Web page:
UW Scientists Receive $2.5 Million to Explore Bacterial Transcriptomes
Madison, Wisconsin - Some populations of salmonella, once in the intestine, will divide into two subpopulations; one group will remain quiet and hide while the other starts a fight with the host immune system. In response, the immune system wipes everything out — just what the invading bacteria want. With nearly all the bacteria in the intestine wiped out, the hidden subpopulation thrives without competition.
While bacteria reproduce by creating genetic clones, individual bacteria don’t always behave in the same way. Studies have shown that individual bacteria change their behavior to better the odds of their collective survival. How this takes place in bacteria is unknown. But with nearly $2.5 million in funding from the Gordon and Betty Moore Foundation,
The genome, made up of
Bacteria are roughly 100 times smaller than average eukaryotic cells — like animal and plant cells — and carry less messenger
To develop the new technology, Edward Ruby, professor of medical microbiology and immunology at the UW School of Medicine and Public Health (UW SMPH), needed a model system with which to experiment.
Ruby and Margaret McFall-Ngai, also a professor of medical microbiology and immunology in the UW SMPH, have been studying the symbiosis between marine squid and bioluminescent bacteria, exploring the processes behind bacterial colonization. The lifelong symbiosis between the bacteria and squid starts with as few as three or four cells coming in contact with the squid and initiating symbiosis.
“With a lot of imaging that McFall-Ngai’s lab has developed, we know that bacteria first attach to the surface of the animal and then migrate into the tissue. We know they sit there for a few hours as if they were thinking about what to do before they move in, and during that thinking process, they’re probably changing their own transcriptome, changing the mRNA that they’re expressing, which will give a clue as to what they’re now preparing themselves to do as they enter the animal’s tissue and set up that mutually beneficial association. This seemed to us a perfect platform for testing.”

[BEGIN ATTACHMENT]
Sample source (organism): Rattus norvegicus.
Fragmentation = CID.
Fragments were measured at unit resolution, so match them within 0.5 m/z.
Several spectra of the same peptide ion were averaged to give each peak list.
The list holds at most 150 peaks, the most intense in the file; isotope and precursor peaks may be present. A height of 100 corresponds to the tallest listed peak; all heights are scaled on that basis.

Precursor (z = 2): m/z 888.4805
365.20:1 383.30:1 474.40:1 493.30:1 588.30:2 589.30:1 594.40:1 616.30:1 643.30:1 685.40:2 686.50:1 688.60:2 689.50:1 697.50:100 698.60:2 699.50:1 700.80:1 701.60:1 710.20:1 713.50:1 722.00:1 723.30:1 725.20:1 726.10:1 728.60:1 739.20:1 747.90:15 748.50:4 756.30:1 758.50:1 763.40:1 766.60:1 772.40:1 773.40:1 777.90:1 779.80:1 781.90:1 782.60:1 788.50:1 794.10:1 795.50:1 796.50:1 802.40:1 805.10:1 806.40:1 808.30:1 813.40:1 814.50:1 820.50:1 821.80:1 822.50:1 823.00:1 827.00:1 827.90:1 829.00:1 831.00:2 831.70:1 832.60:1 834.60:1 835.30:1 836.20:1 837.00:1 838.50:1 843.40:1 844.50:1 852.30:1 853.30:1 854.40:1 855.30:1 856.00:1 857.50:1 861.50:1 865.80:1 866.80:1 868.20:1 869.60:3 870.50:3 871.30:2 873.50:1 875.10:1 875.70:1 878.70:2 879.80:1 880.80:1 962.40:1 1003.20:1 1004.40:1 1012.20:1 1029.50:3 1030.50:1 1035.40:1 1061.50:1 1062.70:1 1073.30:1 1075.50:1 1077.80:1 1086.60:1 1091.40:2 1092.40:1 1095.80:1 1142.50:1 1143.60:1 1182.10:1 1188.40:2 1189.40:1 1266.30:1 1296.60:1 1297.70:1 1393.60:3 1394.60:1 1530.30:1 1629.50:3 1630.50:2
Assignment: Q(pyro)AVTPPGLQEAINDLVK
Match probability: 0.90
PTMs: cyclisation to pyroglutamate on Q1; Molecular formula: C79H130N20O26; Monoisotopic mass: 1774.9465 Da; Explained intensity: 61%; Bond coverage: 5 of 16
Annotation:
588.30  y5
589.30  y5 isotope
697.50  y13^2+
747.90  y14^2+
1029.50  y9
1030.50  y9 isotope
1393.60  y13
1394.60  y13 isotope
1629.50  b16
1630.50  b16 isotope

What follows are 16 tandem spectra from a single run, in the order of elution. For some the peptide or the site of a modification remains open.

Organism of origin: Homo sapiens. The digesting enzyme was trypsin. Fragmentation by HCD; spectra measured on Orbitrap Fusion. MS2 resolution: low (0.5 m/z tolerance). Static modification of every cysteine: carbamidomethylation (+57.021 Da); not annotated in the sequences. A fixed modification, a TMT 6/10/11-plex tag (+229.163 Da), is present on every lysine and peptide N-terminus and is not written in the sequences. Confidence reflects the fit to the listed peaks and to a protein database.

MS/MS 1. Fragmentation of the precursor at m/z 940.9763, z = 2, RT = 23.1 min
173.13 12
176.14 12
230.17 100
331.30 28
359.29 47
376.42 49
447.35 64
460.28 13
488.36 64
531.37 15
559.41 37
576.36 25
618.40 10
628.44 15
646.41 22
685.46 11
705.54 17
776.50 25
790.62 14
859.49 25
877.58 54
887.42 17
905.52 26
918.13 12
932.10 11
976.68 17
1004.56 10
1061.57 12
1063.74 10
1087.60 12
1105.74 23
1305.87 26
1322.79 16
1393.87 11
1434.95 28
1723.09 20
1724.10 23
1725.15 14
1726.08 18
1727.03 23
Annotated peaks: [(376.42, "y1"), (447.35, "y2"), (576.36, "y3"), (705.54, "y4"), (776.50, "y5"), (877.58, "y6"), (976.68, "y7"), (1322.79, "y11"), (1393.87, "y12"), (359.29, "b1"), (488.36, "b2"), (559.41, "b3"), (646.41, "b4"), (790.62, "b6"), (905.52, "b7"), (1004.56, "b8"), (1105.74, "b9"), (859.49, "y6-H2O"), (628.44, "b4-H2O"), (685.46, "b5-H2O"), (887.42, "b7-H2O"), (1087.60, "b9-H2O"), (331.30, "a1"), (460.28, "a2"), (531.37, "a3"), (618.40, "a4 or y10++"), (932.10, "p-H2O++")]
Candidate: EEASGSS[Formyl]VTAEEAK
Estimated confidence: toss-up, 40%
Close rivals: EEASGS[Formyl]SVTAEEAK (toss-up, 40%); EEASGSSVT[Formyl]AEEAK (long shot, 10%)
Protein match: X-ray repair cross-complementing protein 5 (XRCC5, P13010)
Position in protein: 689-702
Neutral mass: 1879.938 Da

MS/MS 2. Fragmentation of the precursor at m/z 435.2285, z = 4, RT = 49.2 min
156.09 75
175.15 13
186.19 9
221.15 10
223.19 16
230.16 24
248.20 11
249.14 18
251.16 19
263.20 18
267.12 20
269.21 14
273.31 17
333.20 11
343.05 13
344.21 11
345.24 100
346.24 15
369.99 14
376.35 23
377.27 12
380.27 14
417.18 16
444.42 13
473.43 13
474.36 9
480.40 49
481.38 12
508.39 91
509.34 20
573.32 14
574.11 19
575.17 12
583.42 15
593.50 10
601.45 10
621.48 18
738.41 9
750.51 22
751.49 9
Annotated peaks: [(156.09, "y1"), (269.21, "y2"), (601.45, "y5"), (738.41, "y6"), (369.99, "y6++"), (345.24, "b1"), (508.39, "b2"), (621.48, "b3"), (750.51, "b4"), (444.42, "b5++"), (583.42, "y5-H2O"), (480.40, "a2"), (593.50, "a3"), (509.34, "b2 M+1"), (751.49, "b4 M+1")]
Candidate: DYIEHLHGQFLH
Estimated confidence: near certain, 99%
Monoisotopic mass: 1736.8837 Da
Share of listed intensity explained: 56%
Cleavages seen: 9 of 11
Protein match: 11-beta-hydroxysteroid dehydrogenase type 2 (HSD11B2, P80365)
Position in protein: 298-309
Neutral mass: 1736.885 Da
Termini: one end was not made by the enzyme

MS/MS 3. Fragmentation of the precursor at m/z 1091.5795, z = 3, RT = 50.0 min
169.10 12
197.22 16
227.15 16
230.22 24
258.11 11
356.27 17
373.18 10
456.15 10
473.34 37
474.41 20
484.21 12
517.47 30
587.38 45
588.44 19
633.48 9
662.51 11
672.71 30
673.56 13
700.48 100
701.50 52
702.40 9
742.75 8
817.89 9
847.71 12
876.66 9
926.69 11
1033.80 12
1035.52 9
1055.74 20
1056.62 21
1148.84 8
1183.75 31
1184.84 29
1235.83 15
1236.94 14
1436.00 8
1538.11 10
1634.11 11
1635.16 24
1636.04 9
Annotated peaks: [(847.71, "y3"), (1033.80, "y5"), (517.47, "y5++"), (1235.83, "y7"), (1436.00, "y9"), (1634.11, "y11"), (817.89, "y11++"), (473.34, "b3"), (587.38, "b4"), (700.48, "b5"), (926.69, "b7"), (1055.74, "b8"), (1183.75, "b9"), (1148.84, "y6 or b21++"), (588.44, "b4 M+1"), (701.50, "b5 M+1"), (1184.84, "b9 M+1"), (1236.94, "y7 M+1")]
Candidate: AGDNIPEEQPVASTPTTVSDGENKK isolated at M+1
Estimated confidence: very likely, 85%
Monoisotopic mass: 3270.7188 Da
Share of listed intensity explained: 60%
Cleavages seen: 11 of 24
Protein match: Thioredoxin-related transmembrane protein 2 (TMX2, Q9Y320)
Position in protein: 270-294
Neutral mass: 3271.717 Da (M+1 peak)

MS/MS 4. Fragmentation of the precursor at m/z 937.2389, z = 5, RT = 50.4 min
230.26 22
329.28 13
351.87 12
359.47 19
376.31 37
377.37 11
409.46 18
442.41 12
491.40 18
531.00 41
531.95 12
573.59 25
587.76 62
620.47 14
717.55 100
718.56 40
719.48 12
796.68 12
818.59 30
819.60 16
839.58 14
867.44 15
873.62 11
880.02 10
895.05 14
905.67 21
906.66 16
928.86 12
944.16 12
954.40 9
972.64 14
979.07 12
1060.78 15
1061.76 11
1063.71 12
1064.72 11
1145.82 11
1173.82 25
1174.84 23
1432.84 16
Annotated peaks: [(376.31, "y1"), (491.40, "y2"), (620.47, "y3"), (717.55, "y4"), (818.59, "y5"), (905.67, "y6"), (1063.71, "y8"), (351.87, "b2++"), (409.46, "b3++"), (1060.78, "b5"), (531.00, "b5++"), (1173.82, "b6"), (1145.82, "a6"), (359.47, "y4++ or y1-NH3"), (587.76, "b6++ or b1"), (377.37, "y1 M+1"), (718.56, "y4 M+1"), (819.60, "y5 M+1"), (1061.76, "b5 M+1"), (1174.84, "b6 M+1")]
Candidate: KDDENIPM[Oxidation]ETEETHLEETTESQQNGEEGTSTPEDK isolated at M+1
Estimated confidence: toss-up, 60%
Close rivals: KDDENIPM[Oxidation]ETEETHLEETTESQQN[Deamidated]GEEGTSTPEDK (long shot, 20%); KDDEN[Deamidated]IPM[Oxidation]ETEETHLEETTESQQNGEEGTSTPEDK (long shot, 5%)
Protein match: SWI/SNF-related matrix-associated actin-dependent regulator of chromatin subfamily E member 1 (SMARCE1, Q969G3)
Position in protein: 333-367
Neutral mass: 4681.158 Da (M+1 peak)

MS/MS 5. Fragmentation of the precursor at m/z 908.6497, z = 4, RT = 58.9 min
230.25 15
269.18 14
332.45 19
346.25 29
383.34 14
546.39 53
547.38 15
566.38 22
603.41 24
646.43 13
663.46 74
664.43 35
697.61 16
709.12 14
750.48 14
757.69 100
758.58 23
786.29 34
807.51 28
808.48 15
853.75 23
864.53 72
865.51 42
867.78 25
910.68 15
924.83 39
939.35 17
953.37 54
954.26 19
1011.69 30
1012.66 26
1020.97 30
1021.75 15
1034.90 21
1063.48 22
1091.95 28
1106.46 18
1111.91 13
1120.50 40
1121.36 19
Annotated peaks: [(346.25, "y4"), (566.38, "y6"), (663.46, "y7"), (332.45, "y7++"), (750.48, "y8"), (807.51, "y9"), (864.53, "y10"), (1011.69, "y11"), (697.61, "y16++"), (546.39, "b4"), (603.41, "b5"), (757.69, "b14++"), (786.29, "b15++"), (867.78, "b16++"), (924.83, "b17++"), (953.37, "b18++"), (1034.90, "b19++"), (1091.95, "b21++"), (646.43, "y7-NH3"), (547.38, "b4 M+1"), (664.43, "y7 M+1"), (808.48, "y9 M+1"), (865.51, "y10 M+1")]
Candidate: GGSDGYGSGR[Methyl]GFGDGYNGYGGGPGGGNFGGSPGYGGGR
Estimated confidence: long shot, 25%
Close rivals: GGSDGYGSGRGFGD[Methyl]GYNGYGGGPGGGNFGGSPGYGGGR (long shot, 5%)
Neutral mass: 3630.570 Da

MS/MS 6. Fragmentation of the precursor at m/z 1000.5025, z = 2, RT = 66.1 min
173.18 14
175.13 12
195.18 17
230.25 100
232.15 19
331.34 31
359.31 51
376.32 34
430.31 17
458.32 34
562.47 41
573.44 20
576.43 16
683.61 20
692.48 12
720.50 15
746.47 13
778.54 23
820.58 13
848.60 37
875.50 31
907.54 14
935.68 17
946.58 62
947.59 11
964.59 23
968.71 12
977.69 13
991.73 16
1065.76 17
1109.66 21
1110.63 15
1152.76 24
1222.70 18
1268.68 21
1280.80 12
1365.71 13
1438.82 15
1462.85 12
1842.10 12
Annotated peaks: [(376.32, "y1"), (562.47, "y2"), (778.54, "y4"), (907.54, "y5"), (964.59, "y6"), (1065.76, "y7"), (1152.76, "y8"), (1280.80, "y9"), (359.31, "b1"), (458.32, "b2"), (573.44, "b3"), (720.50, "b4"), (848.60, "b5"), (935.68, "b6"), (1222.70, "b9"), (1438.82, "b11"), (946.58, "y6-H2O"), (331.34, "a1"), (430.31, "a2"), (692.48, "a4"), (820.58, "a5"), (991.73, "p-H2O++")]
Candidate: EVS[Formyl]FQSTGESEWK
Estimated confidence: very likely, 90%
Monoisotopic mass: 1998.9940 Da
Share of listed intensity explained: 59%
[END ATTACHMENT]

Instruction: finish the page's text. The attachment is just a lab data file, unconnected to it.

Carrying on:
Bacteria make these types of transitions as a single cell, and it’s hard to know what a single cell is thinking because they react to environments in different ways, even if they’re clones of the same species, according to Ruby.
“It goes completely against how people think bacteria operate and that clones are all exactly the same. Bacteria are playing all these population-level games, hedging bets in ways we could never see before because we’ve only been studying them as groups of cells,” says Ruby. “But when you start looking at them individually by imaging or, as we hope to do it, transcriptomically, then we can start seeing these strategies. If you know the strategy, you can design approaches to counter those strategies much better.”
Ruby and McFall-Ngai will be collaborating with:
- Jennifer Reed, UW assistant professor of chemical and biological engineering, who will use metabolic modeling to help predict what changes the bacteria will make to be successful within the squid;
- Scott Fraser, provost professor of biological sciences and biomedical engineering director of science initiatives at USC, who will lead the development of technology for tracking, harvesting and analyzing the transcriptome of bacteria;
- Rob Knight, associate professor of chemistry and biochemistry at UC–Boulder, who will organize data produced by the new sequencing platform.
Date Published: 04/24/2013